Apr 28, 2017

Javier Caravaca Rodriguez (UCB) – Cherenkov and Scintillation light separation with the CHESS experiment

The first step toward construction of a hybrid optical detector like THEIA is the demonstration of separation of scintillation and Cherenkov light in liquid scintillators (LS). This would allow reconstruction of particle directionality in a low energy threshold detector, and provide improved particle identification. The CHESS experiment successfully images Cherenkov rings on LS such as LAB and LAB with PPO, demonstrating this separation. Despite the relatively high light yield of the scintillation light with respect to the Cherenkov light, the latter is successfully identified thanks to the characteristic prompt emission time of a few picoseconds, as oppose to the typical nanoseconds delays of the scintillation emission. Low time jitter PMTs ($\sim300ps$) and fast digitization ($5GHz$) provides a precision well below the nanosecond level, making the time separation possible. Recent results obtained with pure LS and preliminary studies for newly developed water-based LS materials will be presented.

May 05, 2017

Daniel Dwyer (LBNL) – Evidence against sterile neutrinos from the Daya Bay Experiment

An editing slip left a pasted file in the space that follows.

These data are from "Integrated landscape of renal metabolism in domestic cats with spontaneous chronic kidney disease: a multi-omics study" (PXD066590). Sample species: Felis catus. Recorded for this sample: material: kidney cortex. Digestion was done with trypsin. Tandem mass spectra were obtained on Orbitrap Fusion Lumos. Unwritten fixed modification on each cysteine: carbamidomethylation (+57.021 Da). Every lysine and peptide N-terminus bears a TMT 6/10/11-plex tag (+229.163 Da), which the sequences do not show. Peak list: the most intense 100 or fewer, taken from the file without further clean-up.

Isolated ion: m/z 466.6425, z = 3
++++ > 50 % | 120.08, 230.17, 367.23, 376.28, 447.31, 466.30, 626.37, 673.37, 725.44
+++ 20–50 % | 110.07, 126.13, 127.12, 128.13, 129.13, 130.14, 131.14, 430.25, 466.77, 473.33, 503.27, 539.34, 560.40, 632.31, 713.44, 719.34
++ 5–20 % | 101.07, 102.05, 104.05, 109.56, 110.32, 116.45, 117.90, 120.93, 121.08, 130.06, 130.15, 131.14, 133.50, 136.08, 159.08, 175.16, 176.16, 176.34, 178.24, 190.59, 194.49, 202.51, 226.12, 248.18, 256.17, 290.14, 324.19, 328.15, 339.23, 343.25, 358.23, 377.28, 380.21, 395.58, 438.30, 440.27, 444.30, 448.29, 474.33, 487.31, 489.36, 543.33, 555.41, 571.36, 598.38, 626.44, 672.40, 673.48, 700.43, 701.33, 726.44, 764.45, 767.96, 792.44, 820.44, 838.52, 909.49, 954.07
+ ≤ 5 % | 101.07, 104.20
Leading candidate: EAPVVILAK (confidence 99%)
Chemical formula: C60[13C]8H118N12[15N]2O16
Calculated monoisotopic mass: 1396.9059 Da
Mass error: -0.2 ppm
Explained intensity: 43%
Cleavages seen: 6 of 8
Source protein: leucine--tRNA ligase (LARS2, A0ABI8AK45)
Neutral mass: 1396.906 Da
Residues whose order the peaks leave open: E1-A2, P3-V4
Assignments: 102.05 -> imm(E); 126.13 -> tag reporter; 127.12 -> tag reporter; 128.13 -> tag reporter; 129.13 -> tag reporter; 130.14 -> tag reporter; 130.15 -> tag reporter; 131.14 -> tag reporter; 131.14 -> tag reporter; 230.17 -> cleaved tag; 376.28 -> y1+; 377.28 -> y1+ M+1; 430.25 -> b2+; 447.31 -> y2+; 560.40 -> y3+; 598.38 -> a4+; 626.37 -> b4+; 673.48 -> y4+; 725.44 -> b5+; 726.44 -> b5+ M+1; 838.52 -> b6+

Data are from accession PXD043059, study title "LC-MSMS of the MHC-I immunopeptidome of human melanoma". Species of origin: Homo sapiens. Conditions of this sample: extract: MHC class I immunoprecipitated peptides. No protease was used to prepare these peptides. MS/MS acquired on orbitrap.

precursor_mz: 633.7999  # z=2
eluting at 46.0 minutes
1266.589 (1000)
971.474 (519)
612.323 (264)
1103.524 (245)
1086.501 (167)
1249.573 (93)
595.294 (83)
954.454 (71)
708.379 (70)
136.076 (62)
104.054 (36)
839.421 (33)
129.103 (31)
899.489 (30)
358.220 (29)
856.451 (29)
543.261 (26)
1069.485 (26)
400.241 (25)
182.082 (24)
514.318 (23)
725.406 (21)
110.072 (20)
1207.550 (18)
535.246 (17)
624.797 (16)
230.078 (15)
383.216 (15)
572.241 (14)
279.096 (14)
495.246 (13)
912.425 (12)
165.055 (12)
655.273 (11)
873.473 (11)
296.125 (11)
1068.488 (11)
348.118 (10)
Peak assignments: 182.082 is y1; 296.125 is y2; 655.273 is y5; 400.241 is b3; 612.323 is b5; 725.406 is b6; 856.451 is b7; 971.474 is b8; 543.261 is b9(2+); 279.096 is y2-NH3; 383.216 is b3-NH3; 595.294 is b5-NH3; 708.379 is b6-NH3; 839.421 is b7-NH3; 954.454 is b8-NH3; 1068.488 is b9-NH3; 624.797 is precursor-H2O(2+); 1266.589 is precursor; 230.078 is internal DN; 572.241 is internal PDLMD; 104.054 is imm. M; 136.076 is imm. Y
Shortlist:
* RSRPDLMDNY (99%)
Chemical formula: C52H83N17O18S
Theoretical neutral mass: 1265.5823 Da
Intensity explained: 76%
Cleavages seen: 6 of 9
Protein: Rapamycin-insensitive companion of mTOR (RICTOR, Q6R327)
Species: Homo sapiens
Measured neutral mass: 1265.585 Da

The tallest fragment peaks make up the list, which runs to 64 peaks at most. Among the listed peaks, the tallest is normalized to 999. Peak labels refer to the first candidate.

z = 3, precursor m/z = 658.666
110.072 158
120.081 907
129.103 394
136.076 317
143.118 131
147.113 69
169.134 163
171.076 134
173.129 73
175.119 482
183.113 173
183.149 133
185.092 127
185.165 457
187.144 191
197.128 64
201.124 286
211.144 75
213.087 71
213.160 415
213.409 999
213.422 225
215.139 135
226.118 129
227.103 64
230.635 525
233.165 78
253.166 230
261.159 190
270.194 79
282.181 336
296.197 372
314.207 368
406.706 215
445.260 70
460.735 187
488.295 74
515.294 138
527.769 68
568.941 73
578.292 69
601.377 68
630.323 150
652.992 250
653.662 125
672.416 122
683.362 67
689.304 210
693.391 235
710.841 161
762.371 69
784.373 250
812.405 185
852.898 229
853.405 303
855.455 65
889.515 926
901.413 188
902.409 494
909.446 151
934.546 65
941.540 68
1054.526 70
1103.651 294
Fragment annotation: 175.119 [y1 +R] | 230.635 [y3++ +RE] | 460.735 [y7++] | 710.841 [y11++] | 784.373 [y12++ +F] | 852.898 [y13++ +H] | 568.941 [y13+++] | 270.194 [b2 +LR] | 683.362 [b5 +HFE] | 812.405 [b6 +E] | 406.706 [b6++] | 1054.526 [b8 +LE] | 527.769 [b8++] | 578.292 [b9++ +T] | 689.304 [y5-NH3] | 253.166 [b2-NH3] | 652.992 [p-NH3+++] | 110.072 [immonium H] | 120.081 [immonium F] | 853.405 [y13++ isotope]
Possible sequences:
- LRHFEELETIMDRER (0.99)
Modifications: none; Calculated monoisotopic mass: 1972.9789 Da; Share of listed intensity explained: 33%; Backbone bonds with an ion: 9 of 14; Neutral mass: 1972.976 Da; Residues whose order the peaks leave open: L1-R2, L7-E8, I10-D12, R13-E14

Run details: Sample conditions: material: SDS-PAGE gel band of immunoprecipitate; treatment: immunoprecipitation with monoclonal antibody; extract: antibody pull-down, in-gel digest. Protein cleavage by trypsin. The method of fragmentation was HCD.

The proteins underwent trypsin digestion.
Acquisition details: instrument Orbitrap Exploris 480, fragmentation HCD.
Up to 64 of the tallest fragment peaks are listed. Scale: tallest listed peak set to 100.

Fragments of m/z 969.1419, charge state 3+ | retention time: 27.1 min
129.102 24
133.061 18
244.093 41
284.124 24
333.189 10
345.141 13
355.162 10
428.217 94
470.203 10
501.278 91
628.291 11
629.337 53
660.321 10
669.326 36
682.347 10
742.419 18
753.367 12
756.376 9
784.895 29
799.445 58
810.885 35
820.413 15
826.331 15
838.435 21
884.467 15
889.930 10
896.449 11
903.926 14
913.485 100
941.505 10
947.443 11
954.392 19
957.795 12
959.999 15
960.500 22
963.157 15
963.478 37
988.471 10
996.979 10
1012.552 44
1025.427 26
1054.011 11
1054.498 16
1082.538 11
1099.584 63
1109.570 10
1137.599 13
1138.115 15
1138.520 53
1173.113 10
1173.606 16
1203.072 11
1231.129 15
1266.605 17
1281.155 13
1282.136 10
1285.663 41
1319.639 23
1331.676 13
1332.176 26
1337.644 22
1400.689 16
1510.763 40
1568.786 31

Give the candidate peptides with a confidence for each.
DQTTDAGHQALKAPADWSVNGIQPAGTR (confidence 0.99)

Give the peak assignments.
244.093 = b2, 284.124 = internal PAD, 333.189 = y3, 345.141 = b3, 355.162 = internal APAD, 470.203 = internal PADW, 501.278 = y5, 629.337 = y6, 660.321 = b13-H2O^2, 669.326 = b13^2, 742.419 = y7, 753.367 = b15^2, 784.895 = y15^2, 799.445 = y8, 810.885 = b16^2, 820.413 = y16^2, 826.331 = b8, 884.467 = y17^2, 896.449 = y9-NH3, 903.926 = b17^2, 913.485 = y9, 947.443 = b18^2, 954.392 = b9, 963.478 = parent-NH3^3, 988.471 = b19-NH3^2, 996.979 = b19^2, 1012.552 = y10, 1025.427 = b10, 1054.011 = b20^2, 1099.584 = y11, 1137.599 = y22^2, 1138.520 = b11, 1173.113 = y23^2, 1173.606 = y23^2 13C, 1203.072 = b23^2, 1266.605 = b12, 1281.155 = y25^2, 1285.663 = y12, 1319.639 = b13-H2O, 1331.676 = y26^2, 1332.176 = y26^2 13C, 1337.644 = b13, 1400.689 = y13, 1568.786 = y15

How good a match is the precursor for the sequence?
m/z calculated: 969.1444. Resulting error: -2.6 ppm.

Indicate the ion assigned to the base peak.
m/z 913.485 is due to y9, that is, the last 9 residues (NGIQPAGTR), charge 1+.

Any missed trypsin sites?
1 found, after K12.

Prevailing models of antineutrino emission by nuclear reactors do not
agree with observations. This discrepancy has been considered
possible evidence for neutrino oscillation to non-interacting, or
sterile, neutrino states. Although the existence of sterile neutrinos
would have profound implications, a variety of measurements by the
Daya Bay Experiment disfavor sterile models. I will summarize these
observations with a particular focus on the latest result: a precise
measurement of the antineutrino flux versus reactor fuel burn-up.
I’ll wrap up with a provocative question: does any compelling evidence
for sterile neutrinos remain?

May 12, 2017

Jessica Lu (UCB) – New Developments in Adaptive Optics: Wide Fields and Precise PSFs